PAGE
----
Fig 2 below shows possible solutions to address these challenges. To be successful, preconception supplementation interventions need to adopt an approach that improves anaemia health literacy broadly in the community. Moreover, to enhance effectiveness of the intervention, the education must address intergenerational matters, such as complex mother-daughter relationships identified with young women in our income setting, which may negatively impact adherence [47].

Fig 2. Conceptual framework on patients lived experience with MMS (adapted from Mohammed et al [16]) AEs adverse events.

To improve anaemia literacy we propose making use of the concept ‘treatment literacy’; which was coined in relation to the HIV pandemic in our health literacy programs [48]. This concept in our context, relates not only to building the capacity of women and their communities, to use MMS effectively but also to “interpret information about anaemia prevention, testing and care” and “prevent anaemia related stigma and discrimination” [49]. Examples of programs include television and radio information shows, adding anaemia literacy and tests to post-natal, contraception, and chronic medication visits at clinics, as well as free testing of anaemia at malls. To improve the anaemia literacy of young women we propose the addition of anaemia information on sanitary wear packaging, adding anaemia education to high school lessons, having anaemia education being done on social media websites such as Facebook and WhatsApp as well as using TikTok influencers to share information on anaemia.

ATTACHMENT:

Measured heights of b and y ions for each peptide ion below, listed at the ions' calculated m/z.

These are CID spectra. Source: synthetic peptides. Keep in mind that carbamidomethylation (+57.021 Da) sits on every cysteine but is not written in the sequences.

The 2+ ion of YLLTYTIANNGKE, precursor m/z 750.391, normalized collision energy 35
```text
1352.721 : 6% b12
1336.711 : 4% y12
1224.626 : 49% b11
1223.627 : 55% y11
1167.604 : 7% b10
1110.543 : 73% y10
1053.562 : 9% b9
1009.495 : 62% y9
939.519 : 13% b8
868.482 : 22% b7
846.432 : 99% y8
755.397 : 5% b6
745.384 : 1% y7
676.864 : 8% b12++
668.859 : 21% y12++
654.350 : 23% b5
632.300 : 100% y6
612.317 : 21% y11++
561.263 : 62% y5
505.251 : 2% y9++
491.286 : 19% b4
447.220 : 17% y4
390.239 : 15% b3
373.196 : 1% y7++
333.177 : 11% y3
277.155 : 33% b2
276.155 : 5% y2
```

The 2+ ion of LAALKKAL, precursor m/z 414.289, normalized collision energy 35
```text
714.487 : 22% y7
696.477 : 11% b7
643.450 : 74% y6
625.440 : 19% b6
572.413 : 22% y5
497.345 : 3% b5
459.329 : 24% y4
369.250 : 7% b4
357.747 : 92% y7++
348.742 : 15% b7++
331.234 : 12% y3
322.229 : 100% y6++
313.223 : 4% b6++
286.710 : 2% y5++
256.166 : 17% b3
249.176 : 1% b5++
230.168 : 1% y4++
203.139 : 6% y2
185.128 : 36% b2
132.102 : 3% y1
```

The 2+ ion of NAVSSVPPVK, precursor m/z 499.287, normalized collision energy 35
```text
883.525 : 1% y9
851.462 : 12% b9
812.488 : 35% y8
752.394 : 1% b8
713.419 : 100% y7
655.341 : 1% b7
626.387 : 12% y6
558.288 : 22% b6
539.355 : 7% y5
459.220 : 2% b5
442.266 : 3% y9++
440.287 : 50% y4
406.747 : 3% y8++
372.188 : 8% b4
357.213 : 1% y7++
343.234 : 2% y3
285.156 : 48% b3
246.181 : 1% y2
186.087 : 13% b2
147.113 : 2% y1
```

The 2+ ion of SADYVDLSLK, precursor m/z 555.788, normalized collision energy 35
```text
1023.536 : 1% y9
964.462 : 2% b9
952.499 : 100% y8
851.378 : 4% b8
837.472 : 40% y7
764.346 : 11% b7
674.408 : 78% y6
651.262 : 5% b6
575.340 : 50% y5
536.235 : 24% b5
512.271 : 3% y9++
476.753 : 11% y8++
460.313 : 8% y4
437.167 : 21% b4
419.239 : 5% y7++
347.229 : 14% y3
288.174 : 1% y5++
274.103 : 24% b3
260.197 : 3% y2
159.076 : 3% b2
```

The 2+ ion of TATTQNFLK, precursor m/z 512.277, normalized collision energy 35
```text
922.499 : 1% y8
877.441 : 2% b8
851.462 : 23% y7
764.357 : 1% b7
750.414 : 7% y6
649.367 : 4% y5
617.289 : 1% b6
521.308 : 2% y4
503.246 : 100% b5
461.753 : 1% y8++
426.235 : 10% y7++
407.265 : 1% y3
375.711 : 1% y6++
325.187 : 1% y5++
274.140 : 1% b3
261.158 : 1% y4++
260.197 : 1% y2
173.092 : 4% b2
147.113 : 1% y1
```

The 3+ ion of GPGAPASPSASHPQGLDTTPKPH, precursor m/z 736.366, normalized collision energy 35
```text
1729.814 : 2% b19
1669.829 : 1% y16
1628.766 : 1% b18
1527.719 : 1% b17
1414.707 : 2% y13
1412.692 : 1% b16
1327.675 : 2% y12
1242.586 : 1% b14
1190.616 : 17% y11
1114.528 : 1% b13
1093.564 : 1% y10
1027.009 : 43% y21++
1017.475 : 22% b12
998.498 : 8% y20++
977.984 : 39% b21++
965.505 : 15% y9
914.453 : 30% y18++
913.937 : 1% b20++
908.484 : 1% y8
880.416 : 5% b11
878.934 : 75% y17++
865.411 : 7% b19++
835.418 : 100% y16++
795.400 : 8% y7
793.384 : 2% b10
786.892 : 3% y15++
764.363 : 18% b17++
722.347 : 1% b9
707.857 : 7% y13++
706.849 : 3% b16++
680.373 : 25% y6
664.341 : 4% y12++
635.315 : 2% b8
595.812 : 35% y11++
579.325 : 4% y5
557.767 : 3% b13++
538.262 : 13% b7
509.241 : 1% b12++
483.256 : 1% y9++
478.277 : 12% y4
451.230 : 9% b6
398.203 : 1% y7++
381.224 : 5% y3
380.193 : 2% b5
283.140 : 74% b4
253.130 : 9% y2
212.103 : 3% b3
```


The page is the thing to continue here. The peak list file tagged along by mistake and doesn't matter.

To enhance effectiveness counselling of women should be based on Healthy Conversation Skills which includes women in decision making [50]. Counselling should highlight how the MMS may help them in coping with their present circumstance. For example, research has shown that reduction in anaemia prevalence among women not only improves maternal and child outcomes but also results in productivity gains because of improved physical capacity and increased cognitive ability [51]. The 2004 Copenhagen Consensus Panel estimated the benefit-to-cost ratio of iron interventions from resource savings; improvement in cognitive development and schooling, and physical productivity to be as high as 200:1 [52]. Furthermore, the MMS not only provides micronutrients of relevance in anaemia prevention/treatment, but they also have additional benefits, like strengthening the immune system, which could be an additional convincing current benefit [53]. We also suggest providing a supplement cover which highlights information on the benefits of supplementation (outside of pregnancy) [21, 22, 27].

To address the view of supplements as medicine, administering the supplements in powder or paste form may be beneficial [54]. To address routine challenges, as suggested by other studies, making use of a schedule that emphasises the option of taking the MMS when one remembers, rather than having a schedule that is viewed as rigid may improve adherence [55, 56]. Additionally, coupling supplement taking with everyday activities e.g., taking a supplement when you brush your teeth may help improve adherence.